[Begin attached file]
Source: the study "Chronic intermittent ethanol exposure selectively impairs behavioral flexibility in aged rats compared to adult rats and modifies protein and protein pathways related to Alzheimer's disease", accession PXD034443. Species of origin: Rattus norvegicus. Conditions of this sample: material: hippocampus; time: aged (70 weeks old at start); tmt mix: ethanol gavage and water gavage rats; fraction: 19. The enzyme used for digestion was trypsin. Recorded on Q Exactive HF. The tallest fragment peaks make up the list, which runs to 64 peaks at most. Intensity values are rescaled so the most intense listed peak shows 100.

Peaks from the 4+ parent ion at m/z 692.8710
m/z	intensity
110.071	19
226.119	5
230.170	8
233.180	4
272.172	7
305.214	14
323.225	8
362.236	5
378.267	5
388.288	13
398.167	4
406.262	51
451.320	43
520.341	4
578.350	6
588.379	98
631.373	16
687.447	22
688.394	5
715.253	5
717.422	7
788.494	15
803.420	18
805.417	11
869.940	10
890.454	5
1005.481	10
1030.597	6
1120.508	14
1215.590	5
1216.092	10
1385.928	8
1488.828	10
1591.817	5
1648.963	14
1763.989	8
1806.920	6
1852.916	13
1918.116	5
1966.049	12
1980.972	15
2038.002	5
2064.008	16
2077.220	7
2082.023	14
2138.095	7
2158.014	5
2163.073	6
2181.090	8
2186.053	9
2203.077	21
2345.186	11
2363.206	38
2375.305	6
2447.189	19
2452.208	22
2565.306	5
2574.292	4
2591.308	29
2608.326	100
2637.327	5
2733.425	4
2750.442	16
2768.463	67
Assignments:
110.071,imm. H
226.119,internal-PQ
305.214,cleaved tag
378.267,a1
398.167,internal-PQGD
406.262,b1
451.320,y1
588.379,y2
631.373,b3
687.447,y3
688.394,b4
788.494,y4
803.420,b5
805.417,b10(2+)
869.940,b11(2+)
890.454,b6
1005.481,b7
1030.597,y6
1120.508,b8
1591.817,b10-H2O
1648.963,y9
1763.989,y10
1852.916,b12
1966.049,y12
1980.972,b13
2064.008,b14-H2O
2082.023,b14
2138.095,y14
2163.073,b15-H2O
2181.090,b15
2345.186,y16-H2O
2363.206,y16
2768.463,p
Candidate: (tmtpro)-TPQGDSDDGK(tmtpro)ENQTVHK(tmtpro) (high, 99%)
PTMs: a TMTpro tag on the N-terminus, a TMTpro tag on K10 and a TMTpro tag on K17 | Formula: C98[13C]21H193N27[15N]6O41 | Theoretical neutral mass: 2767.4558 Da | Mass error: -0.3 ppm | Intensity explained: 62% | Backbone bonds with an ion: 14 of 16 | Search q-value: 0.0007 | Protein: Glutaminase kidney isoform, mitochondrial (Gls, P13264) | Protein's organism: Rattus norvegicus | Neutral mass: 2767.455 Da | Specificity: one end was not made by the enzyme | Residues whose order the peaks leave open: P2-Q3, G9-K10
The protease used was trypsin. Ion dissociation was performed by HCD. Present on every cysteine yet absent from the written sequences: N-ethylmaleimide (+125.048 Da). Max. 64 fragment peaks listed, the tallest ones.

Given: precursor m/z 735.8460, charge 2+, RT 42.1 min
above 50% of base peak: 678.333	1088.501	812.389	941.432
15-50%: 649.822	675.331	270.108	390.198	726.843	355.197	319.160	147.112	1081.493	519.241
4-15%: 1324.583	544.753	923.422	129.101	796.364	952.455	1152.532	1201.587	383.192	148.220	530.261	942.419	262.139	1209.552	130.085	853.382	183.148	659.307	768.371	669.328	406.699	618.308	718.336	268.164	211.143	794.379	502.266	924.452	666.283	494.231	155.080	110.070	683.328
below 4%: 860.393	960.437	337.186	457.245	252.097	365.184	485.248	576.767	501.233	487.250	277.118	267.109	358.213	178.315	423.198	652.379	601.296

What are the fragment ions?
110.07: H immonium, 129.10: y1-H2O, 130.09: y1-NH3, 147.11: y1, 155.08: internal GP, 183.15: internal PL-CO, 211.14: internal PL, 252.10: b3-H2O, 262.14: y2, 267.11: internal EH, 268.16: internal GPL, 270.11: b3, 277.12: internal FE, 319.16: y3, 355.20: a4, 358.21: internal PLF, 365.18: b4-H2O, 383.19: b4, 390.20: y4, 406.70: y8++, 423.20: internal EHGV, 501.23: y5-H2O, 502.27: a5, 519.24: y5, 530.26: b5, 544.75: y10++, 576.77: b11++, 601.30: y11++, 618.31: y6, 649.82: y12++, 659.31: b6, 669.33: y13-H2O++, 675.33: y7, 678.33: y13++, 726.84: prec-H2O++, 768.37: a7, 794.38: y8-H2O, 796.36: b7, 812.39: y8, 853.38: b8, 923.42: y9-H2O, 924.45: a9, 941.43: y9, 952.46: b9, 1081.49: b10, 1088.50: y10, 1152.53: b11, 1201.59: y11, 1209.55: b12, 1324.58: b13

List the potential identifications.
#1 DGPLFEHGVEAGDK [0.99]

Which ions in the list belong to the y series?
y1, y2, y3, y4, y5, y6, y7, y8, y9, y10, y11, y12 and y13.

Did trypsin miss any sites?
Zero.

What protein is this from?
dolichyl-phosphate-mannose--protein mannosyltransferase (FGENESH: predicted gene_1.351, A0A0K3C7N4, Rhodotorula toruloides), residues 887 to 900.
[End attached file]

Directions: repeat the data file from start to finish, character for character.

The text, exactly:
Source: the study "Chronic intermittent ethanol exposure selectively impairs behavioral flexibility in aged rats compared to adult rats and modifies protein and protein pathways related to Alzheimer's disease", accession PXD034443. Species of origin: Rattus norvegicus. Conditions of this sample: material: hippocampus; time: aged (70 weeks old at start); tmt mix: ethanol gavage and water gavage rats; fraction: 19. The enzyme used for digestion was trypsin. Recorded on Q Exactive HF. The tallest fragment peaks make up the list, which runs to 64 peaks at most. Intensity values are rescaled so the most intense listed peak shows 100.

Peaks from the 4+ parent ion at m/z 692.8710
m/z	intensity
110.071	19
226.119	5
230.170	8
233.180	4
272.172	7
305.214	14
323.225	8
362.236	5
378.267	5
388.288	13
398.167	4
406.262	51
451.320	43
520.341	4
578.350	6
588.379	98
631.373	16
687.447	22
688.394	5
715.253	5
717.422	7
788.494	15
803.420	18
805.417	11
869.940	10
890.454	5
1005.481	10
1030.597	6
1120.508	14
1215.590	5
1216.092	10
1385.928	8
1488.828	10
1591.817	5
1648.963	14
1763.989	8
1806.920	6
1852.916	13
1918.116	5
1966.049	12
1980.972	15
2038.002	5
2064.008	16
2077.220	7
2082.023	14
2138.095	7
2158.014	5
2163.073	6
2181.090	8
2186.053	9
2203.077	21
2345.186	11
2363.206	38
2375.305	6
2447.189	19
2452.208	22
2565.306	5
2574.292	4
2591.308	29
2608.326	100
2637.327	5
2733.425	4
2750.442	16
2768.463	67
Assignments:
110.071,imm. H
226.119,internal-PQ
305.214,cleaved tag
378.267,a1
398.167,internal-PQGD
406.262,b1
451.320,y1
588.379,y2
631.373,b3
687.447,y3
688.394,b4
788.494,y4
803.420,b5
805.417,b10(2+)
869.940,b11(2+)
890.454,b6
1005.481,b7
1030.597,y6
1120.508,b8
1591.817,b10-H2O
1648.963,y9
1763.989,y10
1852.916,b12
1966.049,y12
1980.972,b13
2064.008,b14-H2O
2082.023,b14
2138.095,y14
2163.073,b15-H2O
2181.090,b15
2345.186,y16-H2O
2363.206,y16
2768.463,p
Candidate: (tmtpro)-TPQGDSDDGK(tmtpro)ENQTVHK(tmtpro) (high, 99%)
PTMs: a TMTpro tag on the N-terminus, a TMTpro tag on K10 and a TMTpro tag on K17 | Formula: C98[13C]21H193N27[15N]6O41 | Theoretical neutral mass: 2767.4558 Da | Mass error: -0.3 ppm | Intensity explained: 62% | Backbone bonds with an ion: 14 of 16 | Search q-value: 0.0007 | Protein: Glutaminase kidney isoform, mitochondrial (Gls, P13264) | Protein's organism: Rattus norvegicus | Neutral mass: 2767.455 Da | Specificity: one end was not made by the enzyme | Residues whose order the peaks leave open: P2-Q3, G9-K10
The protease used was trypsin. Ion dissociation was performed by HCD. Present on every cysteine yet absent from the written sequences: N-ethylmaleimide (+125.048 Da). Max. 64 fragment peaks listed, the tallest ones.

Given: precursor m/z 735.8460, charge 2+, RT 42.1 min
above 50% of base peak: 678.333	1088.501	812.389	941.432
15-50%: 649.822	675.331	270.108	390.198	726.843	355.197	319.160	147.112	1081.493	519.241
4-15%: 1324.583	544.753	923.422	129.101	796.364	952.455	1152.532	1201.587	383.192	148.220	530.261	942.419	262.139	1209.552	130.085	853.382	183.148	659.307	768.371	669.328	406.699	618.308	718.336	268.164	211.143	794.379	502.266	924.452	666.283	494.231	155.080	110.070	683.328
below 4%: 860.393	960.437	337.186	457.245	252.097	365.184	485.248	576.767	501.233	487.250	277.118	267.109	358.213	178.315	423.198	652.379	601.296

What are the fragment ions?
110.07: H immonium, 129.10: y1-H2O, 130.09: y1-NH3, 147.11: y1, 155.08: internal GP, 183.15: internal PL-CO, 211.14: internal PL, 252.10: b3-H2O, 262.14: y2, 267.11: internal EH, 268.16: internal GPL, 270.11: b3, 277.12: internal FE, 319.16: y3, 355.20: a4, 358.21: internal PLF, 365.18: b4-H2O, 383.19: b4, 390.20: y4, 406.70: y8++, 423.20: internal EHGV, 501.23: y5-H2O, 502.27: a5, 519.24: y5, 530.26: b5, 544.75: y10++, 576.77: b11++, 601.30: y11++, 618.31: y6, 649.82: y12++, 659.31: b6, 669.33: y13-H2O++, 675.33: y7, 678.33: y13++, 726.84: prec-H2O++, 768.37: a7, 794.38: y8-H2O, 796.36: b7, 812.39: y8, 853.38: b8, 923.42: y9-H2O, 924.45: a9, 941.43: y9, 952.46: b9, 1081.49: b10, 1088.50: y10, 1152.53: b11, 1201.59: y11, 1209.55: b12, 1324.58: b13

List the potential identifications.
#1 DGPLFEHGVEAGDK [0.99]

Which ions in the list belong to the y series?
y1, y2, y3, y4, y5, y6, y7, y8, y9, y10, y11, y12 and y13.

Did trypsin miss any sites?
Zero.

What protein is this from?
dolichyl-phosphate-mannose--protein mannosyltransferase (FGENESH: predicted gene_1.351, A0A0K3C7N4, Rhodotorula toruloides), residues 887 to 900.